8 The rise of the labour movement in Italy was one of the most spectacular in Europe and the Party leadership had adopted a ‘maximalist’ attitude.
9 These forces were still very scattered: mention should be made of Mariano Garcia Cortes’s Nuestra Palabra (Cortes had worked for the German Embassy), Daniel Anguiano Mangada, who had been in contact with Trotsky in 1916, and above all the Madrid Young Socialists. The attraction of the Third International was also very strong inside the C.N.T.
10 This organisation, founded in 1875 by Gneco and the Portuguese internationalists under the influence of Paul Lafargue, had dwindled into a tiny group even before the war. In fact there was no trace of a left-wing tendency within the PSP, whose October 1919 conference refused to take a position on the question of affiliation to the Third International, and no member of the PSP participated in the founding of the Communist Party (1921), which was created by anarcho-syndicalists.
11 The highlighting of Maclean was to have its own irony: Maclean, the only British socialist known to the Bolsheviks for his working class internationalism during the war (for which he suffered imprisonment) was never to join the CPGB. The principal organisations involved in unity discussions towards the formation of the CPGB were the Independent Labour Party (which in its majority remained centrist), the British Socialist Party (the lynch pin of the whole operation but with a right wing which left it to remain within the Labour Party), the Workers’ Socialist Federation (Sylvia Pankhurst’s small but vigorous and proletarian group which could never agree with the BSP leaders and the International leadership on the twin questions of parliamentarianism and affiliation to the Labour Party), the Socialist Labour Party (a cadre organisation of De Leonist lineage which was inflexibly hostile and sectarian towards the BSP in particular and most other organisations as well, but which was able to provide the early CP with four of the latter’s early leaders – MacManus, Bell, Murphy and Paul), the South Wales Socialist Society, and even, for a time, the National Guilds League. Of those forces which finally made up the initial membership of the CPGB, the majority came from the BSP, the largest minority from those who had broken from the SLP.
12 Homage to the two organisations founded by James Connolly (1868-1916), the Irish Socialist Republican Party and the Irish Transport and General Workers’ Union. Both were being severely hit by repression but were still in existence.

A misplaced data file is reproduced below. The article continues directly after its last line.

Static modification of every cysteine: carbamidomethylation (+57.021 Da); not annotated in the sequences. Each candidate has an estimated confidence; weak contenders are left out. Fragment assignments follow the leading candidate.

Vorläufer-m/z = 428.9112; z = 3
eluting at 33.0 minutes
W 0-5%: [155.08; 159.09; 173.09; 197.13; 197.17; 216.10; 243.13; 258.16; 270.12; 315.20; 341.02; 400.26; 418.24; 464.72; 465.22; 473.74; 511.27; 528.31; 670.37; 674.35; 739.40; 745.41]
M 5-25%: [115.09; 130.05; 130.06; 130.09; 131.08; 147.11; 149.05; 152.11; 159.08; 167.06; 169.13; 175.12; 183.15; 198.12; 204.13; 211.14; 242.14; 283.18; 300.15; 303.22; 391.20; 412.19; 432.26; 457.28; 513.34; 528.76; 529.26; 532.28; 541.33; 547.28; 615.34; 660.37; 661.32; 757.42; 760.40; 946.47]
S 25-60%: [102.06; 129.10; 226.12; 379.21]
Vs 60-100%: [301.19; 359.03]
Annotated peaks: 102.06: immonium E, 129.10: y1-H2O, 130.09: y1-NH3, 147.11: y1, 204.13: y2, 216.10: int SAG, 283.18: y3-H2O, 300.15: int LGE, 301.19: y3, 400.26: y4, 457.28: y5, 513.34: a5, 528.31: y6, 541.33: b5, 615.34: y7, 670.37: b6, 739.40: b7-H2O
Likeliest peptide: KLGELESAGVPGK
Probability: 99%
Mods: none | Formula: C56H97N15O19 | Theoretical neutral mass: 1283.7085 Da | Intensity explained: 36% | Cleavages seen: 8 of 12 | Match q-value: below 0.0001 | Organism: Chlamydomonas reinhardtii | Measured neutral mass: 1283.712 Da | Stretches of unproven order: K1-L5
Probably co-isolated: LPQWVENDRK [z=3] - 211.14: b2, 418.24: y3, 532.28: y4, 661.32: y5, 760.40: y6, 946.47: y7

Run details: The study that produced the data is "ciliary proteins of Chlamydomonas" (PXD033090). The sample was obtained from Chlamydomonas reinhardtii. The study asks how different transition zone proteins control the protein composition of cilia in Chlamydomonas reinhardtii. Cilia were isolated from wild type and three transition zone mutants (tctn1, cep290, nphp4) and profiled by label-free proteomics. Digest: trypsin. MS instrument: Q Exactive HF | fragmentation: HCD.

13 It was in the shop stewards’ movement during the war that men who were later to become leaders of the CPGB (Murphy, MacManus, Gallacher) made their names.
14 Founded in 1901, the SP had, since November 1918 been going through a severe crisis when its Slav federation in Chicago formed (without splitting) the League for Communist Propaganda, led by Rozin and Rutgers, while its Latvian federation in Boston founded the paper Revolutionary Age, edited by Louis Fraina, an ex-member of the SLP who had joined the SP. In February 1919 this paper published a manifesto of the ‘left section’ of the Party, which included as one of its best known members the journalist John Reed (1887-1920).


http://www.marxists.org/history/international/comintern/1st-congress/invitation.htm[/i]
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"Omdat ik alles beter weet is het mijn plicht om betweters te minachten."
Marcel Wauters, Vlaams schrijver en kunstenaar 1921-2005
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BerichtGeplaatst: 23 Jan 2011 19:17    Onderwerp: Reageer met quote

USS Buchanan (Destroyer # 131) - At Boston, Massachusetts, 24 January 1919



http://www.history.navy.mil/photos/sh-usn/usnsh-b/dd131.htm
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"Omdat ik alles beter weet is het mijn plicht om betweters te minachten."
Marcel Wauters, Vlaams schrijver en kunstenaar 1921-2005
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BerichtGeplaatst: 23 Jan 2011 19:18    Onderwerp: Reageer met quote

300 consecutive loops

Friday, January 24, 1919 -- Army Air Service pilot 1st Lt. Temple M. Joyce makes 300 consecutive loops in a Morane fighter at Issoudun, France.

http://www.afa.org/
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Marcel Wauters, Vlaams schrijver en kunstenaar 1921-2005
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BerichtGeplaatst: 23 Jan 2011 19:21    Onderwerp: Reageer met quote

Harry S. Harkness Dies of Influenza
Owner of the Sheepshead Bay Speedway Was Son of Late Standard Oil Man, Yachtsman and Aviator, He Sued the Government for $401,250 for Loss of Wakiva II., Said to Have Sunk Submarines

THE NEW YORK TIMES, FRIDAY, JANUARY 24, 1919

Harry S. Harkness, only son of the late Lamon V. Harkness, one of the biggest stockholders in the Standard Oil Company, from whom he inherited a large fortune, died last night at his home, 270 Park Avenue, of influenza. He was 38 years old.

Mr. Harkness was President of the Harkness Estates, Inc., and was owner of the Sheepshead Bay Speedway. He was President of the Sheepshead Bay Corporation from its organization until 1916, when he resigned, and on May 2, 1917, he bought the property under a foreclosure sale for $1,300,000.